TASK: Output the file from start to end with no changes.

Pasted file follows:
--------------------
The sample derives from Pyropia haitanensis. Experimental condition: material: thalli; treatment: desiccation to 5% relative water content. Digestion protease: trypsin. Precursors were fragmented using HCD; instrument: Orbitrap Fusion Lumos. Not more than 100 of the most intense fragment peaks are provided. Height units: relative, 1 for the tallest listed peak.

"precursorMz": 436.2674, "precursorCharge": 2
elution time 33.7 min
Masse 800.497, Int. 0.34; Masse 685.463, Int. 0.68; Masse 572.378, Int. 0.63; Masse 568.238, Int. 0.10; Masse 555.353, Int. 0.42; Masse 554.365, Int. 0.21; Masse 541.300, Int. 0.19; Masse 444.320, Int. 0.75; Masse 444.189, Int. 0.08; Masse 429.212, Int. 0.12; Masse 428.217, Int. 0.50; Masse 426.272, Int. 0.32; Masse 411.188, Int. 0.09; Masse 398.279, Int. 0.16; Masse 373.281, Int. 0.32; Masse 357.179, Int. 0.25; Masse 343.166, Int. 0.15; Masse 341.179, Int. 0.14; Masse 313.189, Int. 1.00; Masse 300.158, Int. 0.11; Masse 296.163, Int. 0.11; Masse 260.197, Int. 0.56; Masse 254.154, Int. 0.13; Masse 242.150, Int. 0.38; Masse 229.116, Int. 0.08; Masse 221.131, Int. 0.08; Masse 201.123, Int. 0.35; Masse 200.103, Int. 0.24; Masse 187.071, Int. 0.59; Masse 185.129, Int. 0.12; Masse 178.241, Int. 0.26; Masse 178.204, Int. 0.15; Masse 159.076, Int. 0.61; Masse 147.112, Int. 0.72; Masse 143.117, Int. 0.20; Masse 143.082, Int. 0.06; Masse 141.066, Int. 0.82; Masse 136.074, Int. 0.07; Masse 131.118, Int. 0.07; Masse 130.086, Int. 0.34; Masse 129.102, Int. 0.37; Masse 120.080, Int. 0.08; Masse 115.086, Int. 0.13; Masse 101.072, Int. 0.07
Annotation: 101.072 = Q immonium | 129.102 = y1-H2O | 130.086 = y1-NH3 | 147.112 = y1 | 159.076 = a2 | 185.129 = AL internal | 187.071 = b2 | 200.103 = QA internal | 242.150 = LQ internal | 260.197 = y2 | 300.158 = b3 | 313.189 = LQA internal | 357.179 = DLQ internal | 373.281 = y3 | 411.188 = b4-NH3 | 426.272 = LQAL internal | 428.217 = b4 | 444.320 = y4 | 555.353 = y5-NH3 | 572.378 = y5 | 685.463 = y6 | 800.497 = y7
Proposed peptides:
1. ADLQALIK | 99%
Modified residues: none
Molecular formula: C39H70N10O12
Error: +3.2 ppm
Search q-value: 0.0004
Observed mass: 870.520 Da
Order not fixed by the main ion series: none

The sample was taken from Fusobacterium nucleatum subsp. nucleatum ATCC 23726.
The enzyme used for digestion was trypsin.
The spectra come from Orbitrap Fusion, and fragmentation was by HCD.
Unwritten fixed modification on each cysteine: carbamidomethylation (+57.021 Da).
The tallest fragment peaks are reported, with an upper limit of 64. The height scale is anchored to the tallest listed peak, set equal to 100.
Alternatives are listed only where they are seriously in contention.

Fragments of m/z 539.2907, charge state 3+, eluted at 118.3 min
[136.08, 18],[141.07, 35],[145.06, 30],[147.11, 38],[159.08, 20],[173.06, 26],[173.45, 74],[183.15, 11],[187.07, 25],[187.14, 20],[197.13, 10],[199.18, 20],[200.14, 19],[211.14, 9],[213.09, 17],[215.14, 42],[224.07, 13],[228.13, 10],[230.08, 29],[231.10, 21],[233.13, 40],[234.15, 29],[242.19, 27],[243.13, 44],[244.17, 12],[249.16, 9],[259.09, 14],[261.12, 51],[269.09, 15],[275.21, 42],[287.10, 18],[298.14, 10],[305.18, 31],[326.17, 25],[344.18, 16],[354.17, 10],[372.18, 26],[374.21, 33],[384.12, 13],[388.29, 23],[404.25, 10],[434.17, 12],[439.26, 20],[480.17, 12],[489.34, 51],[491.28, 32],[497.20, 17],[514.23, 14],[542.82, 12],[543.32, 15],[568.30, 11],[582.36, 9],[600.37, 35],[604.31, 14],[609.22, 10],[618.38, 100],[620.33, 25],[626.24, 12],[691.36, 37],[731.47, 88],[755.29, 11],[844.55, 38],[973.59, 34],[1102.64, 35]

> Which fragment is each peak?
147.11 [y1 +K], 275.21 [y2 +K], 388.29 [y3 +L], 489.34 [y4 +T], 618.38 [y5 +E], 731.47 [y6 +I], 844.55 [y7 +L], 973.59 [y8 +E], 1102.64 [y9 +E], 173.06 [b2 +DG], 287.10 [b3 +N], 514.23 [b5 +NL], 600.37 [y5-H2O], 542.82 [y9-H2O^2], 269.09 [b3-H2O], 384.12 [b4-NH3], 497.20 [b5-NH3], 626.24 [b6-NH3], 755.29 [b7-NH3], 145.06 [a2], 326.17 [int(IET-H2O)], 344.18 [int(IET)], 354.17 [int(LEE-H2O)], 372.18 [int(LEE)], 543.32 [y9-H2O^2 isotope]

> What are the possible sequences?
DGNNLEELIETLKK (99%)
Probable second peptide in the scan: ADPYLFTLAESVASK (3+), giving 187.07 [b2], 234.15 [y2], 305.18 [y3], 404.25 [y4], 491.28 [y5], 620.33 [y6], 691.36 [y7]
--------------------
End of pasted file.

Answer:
The sample derives from Pyropia haitanensis. Experimental condition: material: thalli; treatment: desiccation to 5% relative water content. Digestion protease: trypsin. Precursors were fragmented using HCD; instrument: Orbitrap Fusion Lumos. Not more than 100 of the most intense fragment peaks are provided. Height units: relative, 1 for the tallest listed peak.

"precursorMz": 436.2674, "precursorCharge": 2
elution time 33.7 min
Masse 800.497, Int. 0.34; Masse 685.463, Int. 0.68; Masse 572.378, Int. 0.63; Masse 568.238, Int. 0.10; Masse 555.353, Int. 0.42; Masse 554.365, Int. 0.21; Masse 541.300, Int. 0.19; Masse 444.320, Int. 0.75; Masse 444.189, Int. 0.08; Masse 429.212, Int. 0.12; Masse 428.217, Int. 0.50; Masse 426.272, Int. 0.32; Masse 411.188, Int. 0.09; Masse 398.279, Int. 0.16; Masse 373.281, Int. 0.32; Masse 357.179, Int. 0.25; Masse 343.166, Int. 0.15; Masse 341.179, Int. 0.14; Masse 313.189, Int. 1.00; Masse 300.158, Int. 0.11; Masse 296.163, Int. 0.11; Masse 260.197, Int. 0.56; Masse 254.154, Int. 0.13; Masse 242.150, Int. 0.38; Masse 229.116, Int. 0.08; Masse 221.131, Int. 0.08; Masse 201.123, Int. 0.35; Masse 200.103, Int. 0.24; Masse 187.071, Int. 0.59; Masse 185.129, Int. 0.12; Masse 178.241, Int. 0.26; Masse 178.204, Int. 0.15; Masse 159.076, Int. 0.61; Masse 147.112, Int. 0.72; Masse 143.117, Int. 0.20; Masse 143.082, Int. 0.06; Masse 141.066, Int. 0.82; Masse 136.074, Int. 0.07; Masse 131.118, Int. 0.07; Masse 130.086, Int. 0.34; Masse 129.102, Int. 0.37; Masse 120.080, Int. 0.08; Masse 115.086, Int. 0.13; Masse 101.072, Int. 0.07
Annotation: 101.072 = Q immonium | 129.102 = y1-H2O | 130.086 = y1-NH3 | 147.112 = y1 | 159.076 = a2 | 185.129 = AL internal | 187.071 = b2 | 200.103 = QA internal | 242.150 = LQ internal | 260.197 = y2 | 300.158 = b3 | 313.189 = LQA internal | 357.179 = DLQ internal | 373.281 = y3 | 411.188 = b4-NH3 | 426.272 = LQAL internal | 428.217 = b4 | 444.320 = y4 | 555.353 = y5-NH3 | 572.378 = y5 | 685.463 = y6 | 800.497 = y7
Proposed peptides:
1. ADLQALIK | 99%
Modified residues: none
Molecular formula: C39H70N10O12
Error: +3.2 ppm
Search q-value: 0.0004
Observed mass: 870.520 Da
Order not fixed by the main ion series: none

The sample was taken from Fusobacterium nucleatum subsp. nucleatum ATCC 23726.
The enzyme used for digestion was trypsin.
The spectra come from Orbitrap Fusion, and fragmentation was by HCD.
Unwritten fixed modification on each cysteine: carbamidomethylation (+57.021 Da).
The tallest fragment peaks are reported, with an upper limit of 64. The height scale is anchored to the tallest listed peak, set equal to 100.
Alternatives are listed only where they are seriously in contention.

Fragments of m/z 539.2907, charge state 3+, eluted at 118.3 min
[136.08, 18],[141.07, 35],[145.06, 30],[147.11, 38],[159.08, 20],[173.06, 26],[173.45, 74],[183.15, 11],[187.07, 25],[187.14, 20],[197.13, 10],[199.18, 20],[200.14, 19],[211.14, 9],[213.09, 17],[215.14, 42],[224.07, 13],[228.13, 10],[230.08, 29],[231.10, 21],[233.13, 40],[234.15, 29],[242.19, 27],[243.13, 44],[244.17, 12],[249.16, 9],[259.09, 14],[261.12, 51],[269.09, 15],[275.21, 42],[287.10, 18],[298.14, 10],[305.18, 31],[326.17, 25],[344.18, 16],[354.17, 10],[372.18, 26],[374.21, 33],[384.12, 13],[388.29, 23],[404.25, 10],[434.17, 12],[439.26, 20],[480.17, 12],[489.34, 51],[491.28, 32],[497.20, 17],[514.23, 14],[542.82, 12],[543.32, 15],[568.30, 11],[582.36, 9],[600.37, 35],[604.31, 14],[609.22, 10],[618.38, 100],[620.33, 25],[626.24, 12],[691.36, 37],[731.47, 88],[755.29, 11],[844.55, 38],[973.59, 34],[1102.64, 35]

> Which fragment is each peak?
147.11 [y1 +K], 275.21 [y2 +K], 388.29 [y3 +L], 489.34 [y4 +T], 618.38 [y5 +E], 731.47 [y6 +I], 844.55 [y7 +L], 973.59 [y8 +E], 1102.64 [y9 +E], 173.06 [b2 +DG], 287.10 [b3 +N], 514.23 [b5 +NL], 600.37 [y5-H2O], 542.82 [y9-H2O^2], 269.09 [b3-H2O], 384.12 [b4-NH3], 497.20 [b5-NH3], 626.24 [b6-NH3], 755.29 [b7-NH3], 145.06 [a2], 326.17 [int(IET-H2O)], 344.18 [int(IET)], 354.17 [int(LEE-H2O)], 372.18 [int(LEE)], 543.32 [y9-H2O^2 isotope]

> What are the possible sequences?
DGNNLEELIETLKK (99%)
Probable second peptide in the scan: ADPYLFTLAESVASK (3+), giving 187.07 [b2], 234.15 [y2], 305.18 [y3], 404.25 [y4], 491.28 [y5], 620.33 [y6], 691.36 [y7]